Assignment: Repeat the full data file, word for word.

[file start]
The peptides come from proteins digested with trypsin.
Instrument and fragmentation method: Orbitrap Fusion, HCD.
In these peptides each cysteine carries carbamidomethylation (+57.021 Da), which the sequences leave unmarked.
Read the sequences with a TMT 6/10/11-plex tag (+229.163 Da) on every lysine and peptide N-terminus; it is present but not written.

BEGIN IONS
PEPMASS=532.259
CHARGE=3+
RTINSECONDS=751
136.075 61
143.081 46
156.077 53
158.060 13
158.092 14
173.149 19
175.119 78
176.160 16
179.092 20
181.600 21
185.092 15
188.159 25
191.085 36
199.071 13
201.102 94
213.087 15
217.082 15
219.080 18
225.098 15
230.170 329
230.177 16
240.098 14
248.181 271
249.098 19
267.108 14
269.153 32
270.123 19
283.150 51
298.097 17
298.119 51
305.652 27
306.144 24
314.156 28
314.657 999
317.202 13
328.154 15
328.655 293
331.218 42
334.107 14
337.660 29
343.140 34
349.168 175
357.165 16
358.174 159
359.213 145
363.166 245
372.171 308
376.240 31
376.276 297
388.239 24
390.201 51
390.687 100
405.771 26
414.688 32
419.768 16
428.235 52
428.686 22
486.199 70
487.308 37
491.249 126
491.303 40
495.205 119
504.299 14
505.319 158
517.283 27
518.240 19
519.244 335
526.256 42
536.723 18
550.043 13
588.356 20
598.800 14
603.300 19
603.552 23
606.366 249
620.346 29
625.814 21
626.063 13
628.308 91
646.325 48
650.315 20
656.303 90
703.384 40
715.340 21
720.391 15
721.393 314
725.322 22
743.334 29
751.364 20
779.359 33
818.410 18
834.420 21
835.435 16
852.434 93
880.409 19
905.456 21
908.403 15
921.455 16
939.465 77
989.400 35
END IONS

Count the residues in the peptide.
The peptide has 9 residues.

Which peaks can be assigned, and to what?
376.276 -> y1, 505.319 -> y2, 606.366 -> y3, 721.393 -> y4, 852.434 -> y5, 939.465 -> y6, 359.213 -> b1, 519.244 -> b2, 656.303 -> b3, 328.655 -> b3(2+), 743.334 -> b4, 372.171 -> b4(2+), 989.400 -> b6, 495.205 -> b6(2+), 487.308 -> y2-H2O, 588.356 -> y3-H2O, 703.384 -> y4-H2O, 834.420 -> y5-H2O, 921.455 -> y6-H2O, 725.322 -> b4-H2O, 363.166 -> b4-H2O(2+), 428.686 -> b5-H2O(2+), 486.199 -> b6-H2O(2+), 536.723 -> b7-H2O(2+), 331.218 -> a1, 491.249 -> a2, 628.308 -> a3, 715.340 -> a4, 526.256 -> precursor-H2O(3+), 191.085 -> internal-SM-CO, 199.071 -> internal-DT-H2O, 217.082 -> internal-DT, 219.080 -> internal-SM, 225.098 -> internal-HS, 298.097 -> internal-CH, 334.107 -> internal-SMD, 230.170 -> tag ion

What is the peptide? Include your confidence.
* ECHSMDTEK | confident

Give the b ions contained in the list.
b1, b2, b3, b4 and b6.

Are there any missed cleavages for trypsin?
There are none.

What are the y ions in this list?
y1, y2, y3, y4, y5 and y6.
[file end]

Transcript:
The peptides come from proteins digested with trypsin.
Instrument and fragmentation method: Orbitrap Fusion, HCD.
In these peptides each cysteine carries carbamidomethylation (+57.021 Da), which the sequences leave unmarked.
Read the sequences with a TMT 6/10/11-plex tag (+229.163 Da) on every lysine and peptide N-terminus; it is present but not written.

BEGIN IONS
PEPMASS=532.259
CHARGE=3+
RTINSECONDS=751
136.075 61
143.081 46
156.077 53
158.060 13
158.092 14
173.149 19
175.119 78
176.160 16
179.092 20
181.600 21
185.092 15
188.159 25
191.085 36
199.071 13
201.102 94
213.087 15
217.082 15
219.080 18
225.098 15
230.170 329
230.177 16
240.098 14
248.181 271
249.098 19
267.108 14
269.153 32
270.123 19
283.150 51
298.097 17
298.119 51
305.652 27
306.144 24
314.156 28
314.657 999
317.202 13
328.154 15
328.655 293
331.218 42
334.107 14
337.660 29
343.140 34
349.168 175
357.165 16
358.174 159
359.213 145
363.166 245
372.171 308
376.240 31
376.276 297
388.239 24
390.201 51
390.687 100
405.771 26
414.688 32
419.768 16
428.235 52
428.686 22
486.199 70
487.308 37
491.249 126
491.303 40
495.205 119
504.299 14
505.319 158
517.283 27
518.240 19
519.244 335
526.256 42
536.723 18
550.043 13
588.356 20
598.800 14
603.300 19
603.552 23
606.366 249
620.346 29
625.814 21
626.063 13
628.308 91
646.325 48
650.315 20
656.303 90
703.384 40
715.340 21
720.391 15
721.393 314
725.322 22
743.334 29
751.364 20
779.359 33
818.410 18
834.420 21
835.435 16
852.434 93
880.409 19
905.456 21
908.403 15
921.455 16
939.465 77
989.400 35
END IONS

Count the residues in the peptide.
The peptide has 9 residues.

Which peaks can be assigned, and to what?
376.276 -> y1, 505.319 -> y2, 606.366 -> y3, 721.393 -> y4, 852.434 -> y5, 939.465 -> y6, 359.213 -> b1, 519.244 -> b2, 656.303 -> b3, 328.655 -> b3(2+), 743.334 -> b4, 372.171 -> b4(2+), 989.400 -> b6, 495.205 -> b6(2+), 487.308 -> y2-H2O, 588.356 -> y3-H2O, 703.384 -> y4-H2O, 834.420 -> y5-H2O, 921.455 -> y6-H2O, 725.322 -> b4-H2O, 363.166 -> b4-H2O(2+), 428.686 -> b5-H2O(2+), 486.199 -> b6-H2O(2+), 536.723 -> b7-H2O(2+), 331.218 -> a1, 491.249 -> a2, 628.308 -> a3, 715.340 -> a4, 526.256 -> precursor-H2O(3+), 191.085 -> internal-SM-CO, 199.071 -> internal-DT-H2O, 217.082 -> internal-DT, 219.080 -> internal-SM, 225.098 -> internal-HS, 298.097 -> internal-CH, 334.107 -> internal-SMD, 230.170 -> tag ion

What is the peptide? Include your confidence.
* ECHSMDTEK | confident

Give the b ions contained in the list.
b1, b2, b3, b4 and b6.

Are there any missed cleavages for trypsin?
There are none.

What are the y ions in this list?
y1, y2, y3, y4, y5 and y6.